On the Constitution as a “Counter-Revolutionary” Act

A reader writes.

...Second, Billy called the Constitution a “counter revolutionary act”.  I’ve been digesting that for the last week or so.

I believe I understand his contention and I agree with it.

Going back to Thoreau and “Government is best which governs least” I’m begining to think the time in which The Articles of Confederation were the law of the land might have been ideal.  The federal government was completely ineffective.  How was that a bad thing?

Having said that my friends redacted and redacted attended and pushed the Restore the Constitution Rally this last 4/19.  And I am now genuinely conflicted.  If I believe that the constitution was a counterrevolutionary act why would I want to restore it?

A little guidance would be much appreciated. (bold by ed.)

The reader refers to the statement in bold, above, from Billy Beck’s interview with Scott Ott, which I referenced hereI cannot, and more importantly, will not presume to speak for Billy Beck in this post.  What follows are my extemporaneous thoughts, ideas, on the subject, with which individuals must then guide themselves.

Throughout history, individuals have suffered under the yoke of the State, in all of its various manifestations.  From time to time during this history, individuals have come to the conclusion that enough is enough, and have rebelled against whatever various manifestation of the State they have suffered under, and revolutions result.  Unfortunately, history empirically proves that every revolution has only temporarily relieved individuals’ suffering under the yoke of the State, as the “new” State achieves full awareness of its ability to force its will on individuals.

The individuals who were responsible for the writing of The Constitution of the United States of America, the founding fathers, admirable men all, did indeed perform a counter-revolutionary act, which still binds all American individuals today.

The founding of America was an exceptional event, a breaking away from a State, England, which, at the time, was the preeminent power in the world.  But instead of simply creating a new era of freedom, liberty and opportunity for individuals, on a voluntary basis, the founding fathers brought into existence, through the Constitution, another form of a State, the “more perfect union.”

Now, this more perfect union did indeed provide relief to individuals from the State, the state of England, initially, but as with all manifestations of States, the relief was only temporary, as is evidenced by what individuals suffer under today in regards to the loss of individual freedom here in America.  Incremental obesiance to the State.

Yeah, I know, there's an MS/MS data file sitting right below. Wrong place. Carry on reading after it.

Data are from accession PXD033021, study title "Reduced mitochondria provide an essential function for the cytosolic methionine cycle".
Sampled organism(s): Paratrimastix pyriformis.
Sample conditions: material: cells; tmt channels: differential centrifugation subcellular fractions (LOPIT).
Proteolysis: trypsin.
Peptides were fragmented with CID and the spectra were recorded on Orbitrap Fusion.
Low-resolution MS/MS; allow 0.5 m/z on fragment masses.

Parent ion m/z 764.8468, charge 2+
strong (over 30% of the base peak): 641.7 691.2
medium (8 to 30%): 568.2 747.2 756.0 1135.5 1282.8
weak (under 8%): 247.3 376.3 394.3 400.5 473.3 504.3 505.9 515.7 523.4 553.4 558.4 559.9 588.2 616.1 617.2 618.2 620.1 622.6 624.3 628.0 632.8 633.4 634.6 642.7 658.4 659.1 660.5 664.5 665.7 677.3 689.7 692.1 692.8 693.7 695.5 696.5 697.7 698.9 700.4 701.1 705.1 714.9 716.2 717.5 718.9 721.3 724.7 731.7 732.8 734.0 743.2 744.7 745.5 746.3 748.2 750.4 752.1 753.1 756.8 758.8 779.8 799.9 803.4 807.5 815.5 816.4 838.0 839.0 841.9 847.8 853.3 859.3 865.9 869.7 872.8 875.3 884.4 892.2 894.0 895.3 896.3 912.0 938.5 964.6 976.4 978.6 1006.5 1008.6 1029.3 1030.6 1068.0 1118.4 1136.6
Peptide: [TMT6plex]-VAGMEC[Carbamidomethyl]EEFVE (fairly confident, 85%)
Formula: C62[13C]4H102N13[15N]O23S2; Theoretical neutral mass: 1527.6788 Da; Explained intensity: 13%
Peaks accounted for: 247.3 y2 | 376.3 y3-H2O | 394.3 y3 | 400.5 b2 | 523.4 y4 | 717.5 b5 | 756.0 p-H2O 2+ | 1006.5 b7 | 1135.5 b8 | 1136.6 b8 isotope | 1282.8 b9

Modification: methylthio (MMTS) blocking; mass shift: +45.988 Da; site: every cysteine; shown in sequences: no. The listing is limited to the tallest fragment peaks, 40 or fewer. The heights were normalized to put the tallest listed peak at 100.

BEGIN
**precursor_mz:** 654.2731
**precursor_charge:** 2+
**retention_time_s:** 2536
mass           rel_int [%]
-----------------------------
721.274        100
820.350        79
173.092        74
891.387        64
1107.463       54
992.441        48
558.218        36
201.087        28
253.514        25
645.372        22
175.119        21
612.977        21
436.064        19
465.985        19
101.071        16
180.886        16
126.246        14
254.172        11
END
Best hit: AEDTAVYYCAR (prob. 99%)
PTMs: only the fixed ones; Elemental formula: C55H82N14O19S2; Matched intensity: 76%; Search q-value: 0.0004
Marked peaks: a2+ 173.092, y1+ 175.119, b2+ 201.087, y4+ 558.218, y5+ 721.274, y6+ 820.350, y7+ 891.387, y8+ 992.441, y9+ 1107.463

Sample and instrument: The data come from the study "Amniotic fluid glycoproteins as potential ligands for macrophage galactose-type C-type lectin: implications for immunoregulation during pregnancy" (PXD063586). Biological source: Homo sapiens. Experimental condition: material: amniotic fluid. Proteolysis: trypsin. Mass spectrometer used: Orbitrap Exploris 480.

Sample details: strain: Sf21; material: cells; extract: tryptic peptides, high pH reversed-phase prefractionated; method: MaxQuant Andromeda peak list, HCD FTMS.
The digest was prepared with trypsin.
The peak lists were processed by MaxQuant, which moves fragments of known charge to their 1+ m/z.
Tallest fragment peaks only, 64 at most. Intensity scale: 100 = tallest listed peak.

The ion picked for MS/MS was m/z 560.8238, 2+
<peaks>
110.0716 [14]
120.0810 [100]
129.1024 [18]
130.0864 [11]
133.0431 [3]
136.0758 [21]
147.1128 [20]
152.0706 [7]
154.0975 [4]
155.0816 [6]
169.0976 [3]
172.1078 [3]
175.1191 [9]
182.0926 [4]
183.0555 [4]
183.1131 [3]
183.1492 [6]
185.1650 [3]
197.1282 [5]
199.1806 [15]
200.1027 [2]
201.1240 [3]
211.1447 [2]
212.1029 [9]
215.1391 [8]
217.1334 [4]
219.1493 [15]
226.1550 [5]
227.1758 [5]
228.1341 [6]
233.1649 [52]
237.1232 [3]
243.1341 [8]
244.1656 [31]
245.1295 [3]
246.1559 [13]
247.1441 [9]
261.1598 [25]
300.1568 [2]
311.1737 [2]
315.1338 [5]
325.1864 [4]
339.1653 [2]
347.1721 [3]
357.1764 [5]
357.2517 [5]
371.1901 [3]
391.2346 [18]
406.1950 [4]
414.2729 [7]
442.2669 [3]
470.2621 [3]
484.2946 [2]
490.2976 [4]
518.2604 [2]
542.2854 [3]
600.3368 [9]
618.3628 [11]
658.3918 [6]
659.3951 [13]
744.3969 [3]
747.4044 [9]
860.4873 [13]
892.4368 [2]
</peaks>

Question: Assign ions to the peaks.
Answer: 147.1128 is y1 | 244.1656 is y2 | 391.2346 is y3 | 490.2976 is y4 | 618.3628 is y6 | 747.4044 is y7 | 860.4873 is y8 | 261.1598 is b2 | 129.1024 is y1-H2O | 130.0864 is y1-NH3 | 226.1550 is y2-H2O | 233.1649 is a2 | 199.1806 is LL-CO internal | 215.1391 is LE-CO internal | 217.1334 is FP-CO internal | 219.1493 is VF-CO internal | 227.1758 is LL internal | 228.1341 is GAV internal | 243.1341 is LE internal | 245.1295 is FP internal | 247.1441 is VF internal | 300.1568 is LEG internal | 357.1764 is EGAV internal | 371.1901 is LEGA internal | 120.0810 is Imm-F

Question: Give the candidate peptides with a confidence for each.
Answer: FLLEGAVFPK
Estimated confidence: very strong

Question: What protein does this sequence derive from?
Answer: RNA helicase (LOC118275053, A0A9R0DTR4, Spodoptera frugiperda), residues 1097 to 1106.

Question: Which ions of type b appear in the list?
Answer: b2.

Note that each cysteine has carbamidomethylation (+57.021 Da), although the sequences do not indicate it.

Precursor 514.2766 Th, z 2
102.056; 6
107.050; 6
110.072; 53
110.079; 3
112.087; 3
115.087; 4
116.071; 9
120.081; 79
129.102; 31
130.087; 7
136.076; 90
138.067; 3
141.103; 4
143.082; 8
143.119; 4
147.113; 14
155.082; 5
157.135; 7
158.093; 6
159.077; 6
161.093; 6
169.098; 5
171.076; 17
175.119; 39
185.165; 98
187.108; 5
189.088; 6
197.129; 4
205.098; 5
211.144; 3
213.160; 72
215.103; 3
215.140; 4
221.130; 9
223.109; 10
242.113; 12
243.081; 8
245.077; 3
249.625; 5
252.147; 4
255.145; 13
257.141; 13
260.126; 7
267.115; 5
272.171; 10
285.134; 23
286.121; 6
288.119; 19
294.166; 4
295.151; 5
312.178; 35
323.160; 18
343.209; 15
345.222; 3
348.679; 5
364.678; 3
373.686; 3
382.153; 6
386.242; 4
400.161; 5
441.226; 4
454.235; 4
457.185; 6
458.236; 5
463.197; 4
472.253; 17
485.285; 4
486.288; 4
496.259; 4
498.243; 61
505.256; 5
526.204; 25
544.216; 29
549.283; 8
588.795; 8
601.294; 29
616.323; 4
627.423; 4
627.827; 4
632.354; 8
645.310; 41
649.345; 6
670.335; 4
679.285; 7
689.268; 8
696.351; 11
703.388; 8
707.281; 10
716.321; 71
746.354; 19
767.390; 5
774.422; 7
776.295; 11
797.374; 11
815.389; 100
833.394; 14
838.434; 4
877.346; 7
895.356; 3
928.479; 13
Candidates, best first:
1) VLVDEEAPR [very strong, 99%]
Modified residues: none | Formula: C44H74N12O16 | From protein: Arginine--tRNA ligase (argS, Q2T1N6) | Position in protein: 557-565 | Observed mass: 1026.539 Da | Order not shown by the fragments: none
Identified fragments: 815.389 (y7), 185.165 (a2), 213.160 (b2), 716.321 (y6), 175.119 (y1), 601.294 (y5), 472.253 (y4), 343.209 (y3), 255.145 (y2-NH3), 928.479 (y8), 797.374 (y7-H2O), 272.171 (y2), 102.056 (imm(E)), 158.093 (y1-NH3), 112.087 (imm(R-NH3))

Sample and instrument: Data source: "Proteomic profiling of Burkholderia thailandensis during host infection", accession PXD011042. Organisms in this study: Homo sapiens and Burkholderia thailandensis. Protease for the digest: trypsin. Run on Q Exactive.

This counter-revolutionary trend to found new States, control over individuals via force, immediately upon overthrowing individuals’ prior State masters, as I mentioned, is proved historically, both in secular and religious societies.  The founding of America, is a prime example of this in secular society, and it can be seen in religious society, also, as I have touched on in posts such as this and this.

One can also consider this subject in an evolutionary light, I think.  There is no doubt that man has evolved over time.  Individuals are bigger, stronger, faster, healthier, etcetera, today, than they were thousands of years ago, but what of our minds?  Our brains, which give us the ability to think, and reason, can also be considered to have been shackled by each manifestation of the various States which have come into and faded from existence over history.

Now, some may read these extempraneous musings and say, Venlet is nuts, what is hinted at, in these words, is anarchy, when in actuality they mean chaos.  Indeed, voluntary cooperation between individuals can at times be chaotic, but woud not you rather have a bit of chaos to contend with, rather than the State’s force and threats?

Additionally, readers of these words may wonder at how this voluntary cooperation between individuals could actually work scaled up to the size of America.  I cannot answer that question, definitively, as I wonder myself, but I can tell you this, it is only when I am assailed by the group, the State, am I threatened, because I am then denied the ability to only voluntarily participate, and my freedom has been qualified by the alleged majority.

I do not know if the above musings have provided any guidance, but I should think that they would give individuals something to think about.

Posted by .(JavaScript must be enabled to view this email address) on 05/16 at 11:55 AM
  1. One of my best friends is from Costa Rica.
    An ex-girlfriend lives in Colombia.

    I’ve been to both of these places.

    From my experience CR’s government is so weak that streets don’t have a numbering system, or if try do it isn’t widely used. Also the roads are a mess. But people don’t reallly concern themselves with what the national government does on a regular basis.

    In Colombia, the concept of a “state” seems to be strong with various prescriptions on individuals behavior (with many of them seemingly having an American influence, if not commanded by our state, War on Drugs I’m looking at you).
    Having said that; corruption seems to be rampant and the state is too busy fighting a multiple party low grade civil war for the last 40 years to really get involved in anyone but the most serious offender’s business.

    With the net effect of people in the US, “the freeest country in the world” having more regular interaction with the state on a daily basis than in either of these two places.

    I guess the question becomes which is more important, theoretical freedom (USA), or actual practical freedom?

    Posted by .(JavaScript must be enabled to view this email address)  on  05/16  at  02:04 PM
  2. John: Great topic. I’ll link and then reply with my two cents at WRSA later tonight.

    Posted by concerned american  on  05/16  at  03:29 PM
  3. Part 1 of my reply. Ran out of time and gas tonight.

    http://westernrifleshooters.blogspot.com/2010/05/venlet-on-constitution-as-counter.html

    Posted by concerned american  on  05/17  at  07:33 PM
  4. A while back I listened to a lecture by Jeffrey Rogers Hummel called The Constitution as Counter-Revolution.  You might be interested in checking it out, as his thesis is that nationalists (Hamilton, Morris, etc.)  basically betrayed the ideals of the revolution as expressed in the Declaration of Independence.  Pushing through the Constitution was their way of acquiring central commercial authority.